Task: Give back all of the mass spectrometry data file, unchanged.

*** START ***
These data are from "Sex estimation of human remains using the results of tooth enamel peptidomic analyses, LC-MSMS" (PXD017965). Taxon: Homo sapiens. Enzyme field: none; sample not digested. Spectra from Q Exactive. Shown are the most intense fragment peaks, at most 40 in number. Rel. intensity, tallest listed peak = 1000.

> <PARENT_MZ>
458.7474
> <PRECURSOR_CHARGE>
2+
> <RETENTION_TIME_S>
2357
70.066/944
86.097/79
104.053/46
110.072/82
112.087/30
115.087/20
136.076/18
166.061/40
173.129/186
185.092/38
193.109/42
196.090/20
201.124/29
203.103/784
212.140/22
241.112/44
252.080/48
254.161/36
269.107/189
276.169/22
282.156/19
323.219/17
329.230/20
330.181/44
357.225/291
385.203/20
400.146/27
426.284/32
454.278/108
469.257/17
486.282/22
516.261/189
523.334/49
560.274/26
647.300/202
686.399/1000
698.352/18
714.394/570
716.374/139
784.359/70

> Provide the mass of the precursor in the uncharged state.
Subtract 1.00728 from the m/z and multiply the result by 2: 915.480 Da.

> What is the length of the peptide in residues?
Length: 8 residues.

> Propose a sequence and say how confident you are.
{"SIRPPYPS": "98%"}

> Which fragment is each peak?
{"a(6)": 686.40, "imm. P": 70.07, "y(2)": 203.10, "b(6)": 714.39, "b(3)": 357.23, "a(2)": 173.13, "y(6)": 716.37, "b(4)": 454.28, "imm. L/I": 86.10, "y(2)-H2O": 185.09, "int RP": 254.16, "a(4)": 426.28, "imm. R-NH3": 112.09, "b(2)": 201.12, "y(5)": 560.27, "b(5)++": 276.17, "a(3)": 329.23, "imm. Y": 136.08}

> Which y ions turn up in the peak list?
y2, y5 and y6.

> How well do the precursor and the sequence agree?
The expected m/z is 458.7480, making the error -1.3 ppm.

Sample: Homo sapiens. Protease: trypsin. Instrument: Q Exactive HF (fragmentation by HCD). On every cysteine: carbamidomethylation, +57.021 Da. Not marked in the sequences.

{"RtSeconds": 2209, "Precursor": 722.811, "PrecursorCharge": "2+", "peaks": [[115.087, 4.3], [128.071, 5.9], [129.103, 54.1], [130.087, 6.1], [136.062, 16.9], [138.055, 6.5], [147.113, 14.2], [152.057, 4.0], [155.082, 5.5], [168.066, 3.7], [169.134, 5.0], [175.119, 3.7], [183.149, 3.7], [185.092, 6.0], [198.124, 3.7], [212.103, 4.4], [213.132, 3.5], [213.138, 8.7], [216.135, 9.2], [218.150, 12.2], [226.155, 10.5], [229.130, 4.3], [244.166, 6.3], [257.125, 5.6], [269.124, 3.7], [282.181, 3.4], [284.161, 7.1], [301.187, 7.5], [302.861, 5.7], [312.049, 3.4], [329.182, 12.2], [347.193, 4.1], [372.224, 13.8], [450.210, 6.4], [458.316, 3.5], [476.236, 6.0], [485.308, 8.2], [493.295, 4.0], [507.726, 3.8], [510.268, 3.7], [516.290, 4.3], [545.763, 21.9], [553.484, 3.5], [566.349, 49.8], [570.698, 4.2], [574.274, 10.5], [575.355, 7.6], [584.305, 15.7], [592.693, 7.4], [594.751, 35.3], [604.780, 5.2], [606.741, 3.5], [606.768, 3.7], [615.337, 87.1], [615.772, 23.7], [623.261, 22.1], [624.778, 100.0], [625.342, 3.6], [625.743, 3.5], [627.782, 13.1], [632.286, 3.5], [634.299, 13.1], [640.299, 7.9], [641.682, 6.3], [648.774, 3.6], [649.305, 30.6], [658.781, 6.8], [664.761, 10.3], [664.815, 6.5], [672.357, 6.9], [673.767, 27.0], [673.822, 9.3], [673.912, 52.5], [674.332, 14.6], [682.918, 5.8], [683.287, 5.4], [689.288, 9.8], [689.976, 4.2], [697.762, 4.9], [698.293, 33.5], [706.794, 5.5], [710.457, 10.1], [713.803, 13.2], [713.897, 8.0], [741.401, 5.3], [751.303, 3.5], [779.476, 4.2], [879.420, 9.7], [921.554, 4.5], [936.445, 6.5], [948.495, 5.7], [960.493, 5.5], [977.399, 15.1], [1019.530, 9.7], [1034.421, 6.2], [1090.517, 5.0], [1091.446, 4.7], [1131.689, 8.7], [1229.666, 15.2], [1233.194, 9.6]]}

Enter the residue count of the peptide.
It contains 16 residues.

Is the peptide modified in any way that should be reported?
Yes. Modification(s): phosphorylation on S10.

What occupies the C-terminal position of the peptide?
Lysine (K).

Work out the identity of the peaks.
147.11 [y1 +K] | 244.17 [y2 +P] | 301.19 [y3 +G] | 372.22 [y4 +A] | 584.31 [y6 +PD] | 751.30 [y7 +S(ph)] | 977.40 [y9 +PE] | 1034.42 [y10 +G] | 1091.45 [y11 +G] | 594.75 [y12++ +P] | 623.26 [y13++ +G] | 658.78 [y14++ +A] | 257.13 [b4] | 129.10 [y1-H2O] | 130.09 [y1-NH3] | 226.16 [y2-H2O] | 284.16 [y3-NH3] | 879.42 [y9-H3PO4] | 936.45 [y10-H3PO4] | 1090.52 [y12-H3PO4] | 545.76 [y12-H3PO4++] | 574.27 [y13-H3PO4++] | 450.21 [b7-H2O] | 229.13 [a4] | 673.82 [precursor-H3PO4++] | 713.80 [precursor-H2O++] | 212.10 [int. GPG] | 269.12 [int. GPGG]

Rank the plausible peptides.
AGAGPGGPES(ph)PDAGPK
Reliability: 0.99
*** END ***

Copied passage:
These data are from "Sex estimation of human remains using the results of tooth enamel peptidomic analyses, LC-MSMS" (PXD017965). Taxon: Homo sapiens. Enzyme field: none; sample not digested. Spectra from Q Exactive. Shown are the most intense fragment peaks, at most 40 in number. Rel. intensity, tallest listed peak = 1000.

> <PARENT_MZ>
458.7474
> <PRECURSOR_CHARGE>
2+
> <RETENTION_TIME_S>
2357
70.066/944
86.097/79
104.053/46
110.072/82
112.087/30
115.087/20
136.076/18
166.061/40
173.129/186
185.092/38
193.109/42
196.090/20
201.124/29
203.103/784
212.140/22
241.112/44
252.080/48
254.161/36
269.107/189
276.169/22
282.156/19
323.219/17
329.230/20
330.181/44
357.225/291
385.203/20
400.146/27
426.284/32
454.278/108
469.257/17
486.282/22
516.261/189
523.334/49
560.274/26
647.300/202
686.399/1000
698.352/18
714.394/570
716.374/139
784.359/70

> Provide the mass of the precursor in the uncharged state.
Subtract 1.00728 from the m/z and multiply the result by 2: 915.480 Da.

> What is the length of the peptide in residues?
Length: 8 residues.

> Propose a sequence and say how confident you are.
{"SIRPPYPS": "98%"}

> Which fragment is each peak?
{"a(6)": 686.40, "imm. P": 70.07, "y(2)": 203.10, "b(6)": 714.39, "b(3)": 357.23, "a(2)": 173.13, "y(6)": 716.37, "b(4)": 454.28, "imm. L/I": 86.10, "y(2)-H2O": 185.09, "int RP": 254.16, "a(4)": 426.28, "imm. R-NH3": 112.09, "b(2)": 201.12, "y(5)": 560.27, "b(5)++": 276.17, "a(3)": 329.23, "imm. Y": 136.08}

> Which y ions turn up in the peak list?
y2, y5 and y6.

> How well do the precursor and the sequence agree?
The expected m/z is 458.7480, making the error -1.3 ppm.

Sample: Homo sapiens. Protease: trypsin. Instrument: Q Exactive HF (fragmentation by HCD). On every cysteine: carbamidomethylation, +57.021 Da. Not marked in the sequences.

{"RtSeconds": 2209, "Precursor": 722.811, "PrecursorCharge": "2+", "peaks": [[115.087, 4.3], [128.071, 5.9], [129.103, 54.1], [130.087, 6.1], [136.062, 16.9], [138.055, 6.5], [147.113, 14.2], [152.057, 4.0], [155.082, 5.5], [168.066, 3.7], [169.134, 5.0], [175.119, 3.7], [183.149, 3.7], [185.092, 6.0], [198.124, 3.7], [212.103, 4.4], [213.132, 3.5], [213.138, 8.7], [216.135, 9.2], [218.150, 12.2], [226.155, 10.5], [229.130, 4.3], [244.166, 6.3], [257.125, 5.6], [269.124, 3.7], [282.181, 3.4], [284.161, 7.1], [301.187, 7.5], [302.861, 5.7], [312.049, 3.4], [329.182, 12.2], [347.193, 4.1], [372.224, 13.8], [450.210, 6.4], [458.316, 3.5], [476.236, 6.0], [485.308, 8.2], [493.295, 4.0], [507.726, 3.8], [510.268, 3.7], [516.290, 4.3], [545.763, 21.9], [553.484, 3.5], [566.349, 49.8], [570.698, 4.2], [574.274, 10.5], [575.355, 7.6], [584.305, 15.7], [592.693, 7.4], [594.751, 35.3], [604.780, 5.2], [606.741, 3.5], [606.768, 3.7], [615.337, 87.1], [615.772, 23.7], [623.261, 22.1], [624.778, 100.0], [625.342, 3.6], [625.743, 3.5], [627.782, 13.1], [632.286, 3.5], [634.299, 13.1], [640.299, 7.9], [641.682, 6.3], [648.774, 3.6], [649.305, 30.6], [658.781, 6.8], [664.761, 10.3], [664.815, 6.5], [672.357, 6.9], [673.767, 27.0], [673.822, 9.3], [673.912, 52.5], [674.332, 14.6], [682.918, 5.8], [683.287, 5.4], [689.288, 9.8], [689.976, 4.2], [697.762, 4.9], [698.293, 33.5], [706.794, 5.5], [710.457, 10.1], [713.803, 13.2], [713.897, 8.0], [741.401, 5.3], [751.303, 3.5], [779.476, 4.2], [879.420, 9.7], [921.554, 4.5], [936.445, 6.5], [948.495, 5.7], [960.493, 5.5], [977.399, 15.1], [1019.530, 9.7], [1034.421, 6.2], [1090.517, 5.0], [1091.446, 4.7], [1131.689, 8.7], [1229.666, 15.2], [1233.194, 9.6]]}

Enter the residue count of the peptide.
It contains 16 residues.

Is the peptide modified in any way that should be reported?
Yes. Modification(s): phosphorylation on S10.

What occupies the C-terminal position of the peptide?
Lysine (K).

Work out the identity of the peaks.
147.11 [y1 +K] | 244.17 [y2 +P] | 301.19 [y3 +G] | 372.22 [y4 +A] | 584.31 [y6 +PD] | 751.30 [y7 +S(ph)] | 977.40 [y9 +PE] | 1034.42 [y10 +G] | 1091.45 [y11 +G] | 594.75 [y12++ +P] | 623.26 [y13++ +G] | 658.78 [y14++ +A] | 257.13 [b4] | 129.10 [y1-H2O] | 130.09 [y1-NH3] | 226.16 [y2-H2O] | 284.16 [y3-NH3] | 879.42 [y9-H3PO4] | 936.45 [y10-H3PO4] | 1090.52 [y12-H3PO4] | 545.76 [y12-H3PO4++] | 574.27 [y13-H3PO4++] | 450.21 [b7-H2O] | 229.13 [a4] | 673.82 [precursor-H3PO4++] | 713.80 [precursor-H2O++] | 212.10 [int. GPG] | 269.12 [int. GPGG]

Rank the plausible peptides.
AGAGPGGPES(ph)PDAGPK
Reliability: 0.99